Women and lower-paid workers have disproportionately borne the brunt of the decrease in wages due to the COVID-19 crisis as their working hours were reduced, according to the International Labour Organisation’s (ILO) Global Wage Report 2020-2021.
The report, released on Wednesday, said global wage growth fluctuated between 1.6% and 2.2% in the four years preceding the pandemic, that is 2016 to 2019.
“In the first half of 2020, as a result of the COVID-19 crisis, a downward pressure on the level or growth rate of average wages was observed in two thirds of the countries for which recent data are available; in other countries average wages increased, largely artificially as a reflection of the substantial job losses among lower-paid workers,” the report said.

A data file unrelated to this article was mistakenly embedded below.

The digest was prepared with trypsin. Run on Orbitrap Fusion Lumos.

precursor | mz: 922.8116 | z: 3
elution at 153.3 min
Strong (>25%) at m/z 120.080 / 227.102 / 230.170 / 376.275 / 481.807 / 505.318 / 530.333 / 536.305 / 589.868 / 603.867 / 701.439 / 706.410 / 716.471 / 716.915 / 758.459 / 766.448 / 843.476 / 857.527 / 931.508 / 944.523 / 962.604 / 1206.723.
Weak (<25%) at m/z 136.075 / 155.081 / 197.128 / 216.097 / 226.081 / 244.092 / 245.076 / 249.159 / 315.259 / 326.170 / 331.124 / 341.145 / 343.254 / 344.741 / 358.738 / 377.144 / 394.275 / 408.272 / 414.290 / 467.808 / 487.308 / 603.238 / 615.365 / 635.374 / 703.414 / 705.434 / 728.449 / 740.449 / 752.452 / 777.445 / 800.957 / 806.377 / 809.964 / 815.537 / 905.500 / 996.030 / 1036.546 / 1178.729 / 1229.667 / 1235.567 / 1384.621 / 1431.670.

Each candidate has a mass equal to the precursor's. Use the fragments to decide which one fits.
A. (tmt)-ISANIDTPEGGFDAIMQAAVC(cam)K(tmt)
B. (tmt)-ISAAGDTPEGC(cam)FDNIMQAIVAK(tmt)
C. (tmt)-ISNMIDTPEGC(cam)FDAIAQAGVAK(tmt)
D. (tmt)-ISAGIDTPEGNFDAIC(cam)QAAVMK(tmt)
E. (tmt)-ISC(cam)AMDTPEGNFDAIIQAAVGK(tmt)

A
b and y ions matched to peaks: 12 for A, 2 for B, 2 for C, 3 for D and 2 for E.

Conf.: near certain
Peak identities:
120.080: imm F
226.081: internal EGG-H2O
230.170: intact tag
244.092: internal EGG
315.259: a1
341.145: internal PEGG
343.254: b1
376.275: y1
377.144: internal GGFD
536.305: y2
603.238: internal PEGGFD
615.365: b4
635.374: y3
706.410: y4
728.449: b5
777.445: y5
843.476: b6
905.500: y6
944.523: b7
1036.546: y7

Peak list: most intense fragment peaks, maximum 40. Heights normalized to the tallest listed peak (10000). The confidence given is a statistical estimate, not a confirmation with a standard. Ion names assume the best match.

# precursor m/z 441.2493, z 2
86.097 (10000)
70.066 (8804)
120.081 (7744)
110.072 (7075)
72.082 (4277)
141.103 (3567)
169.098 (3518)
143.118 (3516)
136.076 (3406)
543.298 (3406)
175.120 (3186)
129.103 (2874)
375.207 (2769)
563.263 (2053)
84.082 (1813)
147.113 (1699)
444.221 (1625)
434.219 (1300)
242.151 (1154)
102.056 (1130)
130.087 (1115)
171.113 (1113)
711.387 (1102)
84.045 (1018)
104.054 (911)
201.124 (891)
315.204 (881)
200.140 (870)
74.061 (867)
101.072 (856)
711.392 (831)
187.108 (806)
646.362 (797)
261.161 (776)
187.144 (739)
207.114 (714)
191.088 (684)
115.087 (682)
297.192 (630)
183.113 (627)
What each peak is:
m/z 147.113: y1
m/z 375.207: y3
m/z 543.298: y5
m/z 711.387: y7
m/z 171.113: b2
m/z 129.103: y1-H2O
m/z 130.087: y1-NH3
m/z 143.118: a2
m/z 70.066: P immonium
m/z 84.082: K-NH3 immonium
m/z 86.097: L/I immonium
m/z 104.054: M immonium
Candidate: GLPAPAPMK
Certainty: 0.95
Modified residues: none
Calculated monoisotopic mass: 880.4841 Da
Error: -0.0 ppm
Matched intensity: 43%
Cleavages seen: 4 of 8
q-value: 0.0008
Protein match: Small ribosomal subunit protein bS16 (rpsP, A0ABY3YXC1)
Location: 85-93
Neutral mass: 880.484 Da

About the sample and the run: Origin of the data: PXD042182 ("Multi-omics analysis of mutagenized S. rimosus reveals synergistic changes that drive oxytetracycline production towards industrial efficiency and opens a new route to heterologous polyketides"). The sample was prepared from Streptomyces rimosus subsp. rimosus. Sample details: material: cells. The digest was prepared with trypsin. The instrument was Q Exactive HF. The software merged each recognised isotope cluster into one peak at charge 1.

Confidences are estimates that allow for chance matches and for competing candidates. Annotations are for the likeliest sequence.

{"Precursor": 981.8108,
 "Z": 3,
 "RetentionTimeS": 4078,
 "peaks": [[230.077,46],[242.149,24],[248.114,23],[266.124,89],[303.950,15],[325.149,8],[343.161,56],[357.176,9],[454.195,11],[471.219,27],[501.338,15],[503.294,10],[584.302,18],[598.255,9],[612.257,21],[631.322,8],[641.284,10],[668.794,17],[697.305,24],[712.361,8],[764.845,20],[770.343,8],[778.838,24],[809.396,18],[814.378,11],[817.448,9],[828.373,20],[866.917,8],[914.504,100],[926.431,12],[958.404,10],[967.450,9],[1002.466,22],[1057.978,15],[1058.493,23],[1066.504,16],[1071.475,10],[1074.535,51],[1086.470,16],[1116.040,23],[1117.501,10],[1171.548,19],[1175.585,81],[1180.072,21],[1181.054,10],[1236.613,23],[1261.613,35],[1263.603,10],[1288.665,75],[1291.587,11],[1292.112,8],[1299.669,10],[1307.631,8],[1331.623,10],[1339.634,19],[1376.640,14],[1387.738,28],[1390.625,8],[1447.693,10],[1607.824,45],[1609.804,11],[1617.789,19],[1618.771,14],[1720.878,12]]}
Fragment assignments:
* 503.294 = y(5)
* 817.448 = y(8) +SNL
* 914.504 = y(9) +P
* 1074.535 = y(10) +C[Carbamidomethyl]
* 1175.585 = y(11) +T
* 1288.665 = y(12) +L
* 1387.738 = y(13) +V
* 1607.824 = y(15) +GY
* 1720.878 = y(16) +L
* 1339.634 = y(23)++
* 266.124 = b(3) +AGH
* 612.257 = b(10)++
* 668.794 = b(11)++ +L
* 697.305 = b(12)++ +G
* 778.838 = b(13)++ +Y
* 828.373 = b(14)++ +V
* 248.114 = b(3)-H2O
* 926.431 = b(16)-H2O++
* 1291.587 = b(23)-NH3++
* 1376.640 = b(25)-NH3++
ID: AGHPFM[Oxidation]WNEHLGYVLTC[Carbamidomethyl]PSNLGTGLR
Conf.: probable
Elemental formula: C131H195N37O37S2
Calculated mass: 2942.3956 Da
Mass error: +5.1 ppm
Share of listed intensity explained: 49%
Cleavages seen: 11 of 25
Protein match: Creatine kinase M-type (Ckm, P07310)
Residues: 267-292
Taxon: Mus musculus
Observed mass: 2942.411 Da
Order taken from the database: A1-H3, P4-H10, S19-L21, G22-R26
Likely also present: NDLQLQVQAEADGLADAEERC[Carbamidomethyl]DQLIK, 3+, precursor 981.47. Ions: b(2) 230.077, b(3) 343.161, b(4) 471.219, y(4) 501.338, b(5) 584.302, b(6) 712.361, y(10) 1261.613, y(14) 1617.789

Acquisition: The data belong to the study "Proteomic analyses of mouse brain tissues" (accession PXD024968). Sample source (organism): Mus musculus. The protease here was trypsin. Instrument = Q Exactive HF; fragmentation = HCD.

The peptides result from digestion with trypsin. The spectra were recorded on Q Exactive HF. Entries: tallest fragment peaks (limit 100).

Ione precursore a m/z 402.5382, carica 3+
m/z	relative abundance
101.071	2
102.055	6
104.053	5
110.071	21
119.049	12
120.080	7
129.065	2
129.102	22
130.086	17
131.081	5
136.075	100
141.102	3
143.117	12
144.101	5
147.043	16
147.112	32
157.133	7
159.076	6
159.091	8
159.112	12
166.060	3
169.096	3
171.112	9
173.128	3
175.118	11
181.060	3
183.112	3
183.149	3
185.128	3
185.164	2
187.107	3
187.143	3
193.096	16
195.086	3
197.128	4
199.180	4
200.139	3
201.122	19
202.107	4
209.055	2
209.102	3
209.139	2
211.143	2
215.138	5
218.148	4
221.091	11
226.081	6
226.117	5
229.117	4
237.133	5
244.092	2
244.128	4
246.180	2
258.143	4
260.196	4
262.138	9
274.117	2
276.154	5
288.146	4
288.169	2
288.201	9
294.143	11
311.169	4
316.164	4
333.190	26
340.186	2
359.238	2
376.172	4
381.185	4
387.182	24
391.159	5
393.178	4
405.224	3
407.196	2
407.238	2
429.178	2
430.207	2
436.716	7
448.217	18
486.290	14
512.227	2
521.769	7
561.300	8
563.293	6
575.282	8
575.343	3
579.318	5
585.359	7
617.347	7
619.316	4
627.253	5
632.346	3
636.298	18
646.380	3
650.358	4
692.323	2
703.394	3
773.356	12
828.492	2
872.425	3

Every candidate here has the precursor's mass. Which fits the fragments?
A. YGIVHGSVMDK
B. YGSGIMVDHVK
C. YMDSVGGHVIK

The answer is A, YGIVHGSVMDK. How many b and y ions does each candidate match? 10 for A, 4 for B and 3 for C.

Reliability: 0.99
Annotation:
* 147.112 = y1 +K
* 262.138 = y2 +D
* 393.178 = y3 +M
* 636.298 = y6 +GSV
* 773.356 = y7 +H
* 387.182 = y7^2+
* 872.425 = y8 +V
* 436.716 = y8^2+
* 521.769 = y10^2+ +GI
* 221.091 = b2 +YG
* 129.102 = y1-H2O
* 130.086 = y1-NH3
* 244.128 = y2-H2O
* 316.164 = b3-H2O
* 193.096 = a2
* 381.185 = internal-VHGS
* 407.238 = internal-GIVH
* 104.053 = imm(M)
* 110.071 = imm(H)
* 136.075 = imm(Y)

The ILO report said the impact of the crisis had been different for women and men. The report estimated that women workers in a selection of European countries would have faced an 8.1% reduction in wages between the first and second quarters of 2020, as opposed to 5.4% for men without payment of wage subsidies.
“Such a discrepancy was mainly caused by reduced working hours, more than by the difference in the number of lay-offs. The wage bill lost as a result of the drop in working hours was 6.9 per cent for women compared to 4.7 per cent for men,” the report stated.
Lower-paid workers have also been disproportionately hit by the crisis, leading to an increase in inequality, it said.
“Studies have shown that in many countries, reductions in hours worked have impacted lower-skilled occupations – in particular those in elementary work – more than higher-paying managerial and professional jobs,” the report said.
The lowest-paid 50% of workers would have lost 17.3% of wages without wage subsidies, in comparison to 6.5% of all workers in selected European countries, it said.